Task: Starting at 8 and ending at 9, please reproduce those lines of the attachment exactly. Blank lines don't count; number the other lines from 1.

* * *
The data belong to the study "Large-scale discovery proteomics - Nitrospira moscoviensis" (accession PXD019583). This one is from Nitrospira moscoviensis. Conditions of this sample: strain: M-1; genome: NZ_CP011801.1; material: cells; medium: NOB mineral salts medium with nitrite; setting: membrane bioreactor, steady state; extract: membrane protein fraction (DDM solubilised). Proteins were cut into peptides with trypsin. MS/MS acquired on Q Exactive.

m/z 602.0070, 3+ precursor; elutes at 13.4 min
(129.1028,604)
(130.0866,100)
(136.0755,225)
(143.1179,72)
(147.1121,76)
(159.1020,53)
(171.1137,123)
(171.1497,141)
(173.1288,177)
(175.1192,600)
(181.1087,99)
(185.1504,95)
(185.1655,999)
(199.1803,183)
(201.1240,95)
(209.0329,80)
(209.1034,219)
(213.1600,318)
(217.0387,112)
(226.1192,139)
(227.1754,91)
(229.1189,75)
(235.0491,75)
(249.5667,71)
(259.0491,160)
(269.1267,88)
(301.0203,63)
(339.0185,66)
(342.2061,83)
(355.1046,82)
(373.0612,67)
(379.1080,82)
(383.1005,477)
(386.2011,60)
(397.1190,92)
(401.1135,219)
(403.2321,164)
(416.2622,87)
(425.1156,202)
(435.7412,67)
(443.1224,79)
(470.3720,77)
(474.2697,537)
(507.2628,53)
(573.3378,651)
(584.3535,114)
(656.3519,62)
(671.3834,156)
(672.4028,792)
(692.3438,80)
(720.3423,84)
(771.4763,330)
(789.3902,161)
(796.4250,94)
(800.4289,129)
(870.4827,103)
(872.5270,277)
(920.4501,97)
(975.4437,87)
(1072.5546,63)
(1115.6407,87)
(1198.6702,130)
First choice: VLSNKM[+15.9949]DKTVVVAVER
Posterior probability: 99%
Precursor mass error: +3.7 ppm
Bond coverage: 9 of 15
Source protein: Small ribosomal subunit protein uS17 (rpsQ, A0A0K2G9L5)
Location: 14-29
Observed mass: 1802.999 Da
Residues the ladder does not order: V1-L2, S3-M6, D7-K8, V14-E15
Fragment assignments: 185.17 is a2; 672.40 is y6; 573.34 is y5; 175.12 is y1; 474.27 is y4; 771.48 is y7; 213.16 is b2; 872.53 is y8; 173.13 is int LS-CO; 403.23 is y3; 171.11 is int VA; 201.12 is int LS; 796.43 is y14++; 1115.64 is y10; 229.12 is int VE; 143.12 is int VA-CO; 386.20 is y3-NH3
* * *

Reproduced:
(159.1020,53)
(171.1137,123)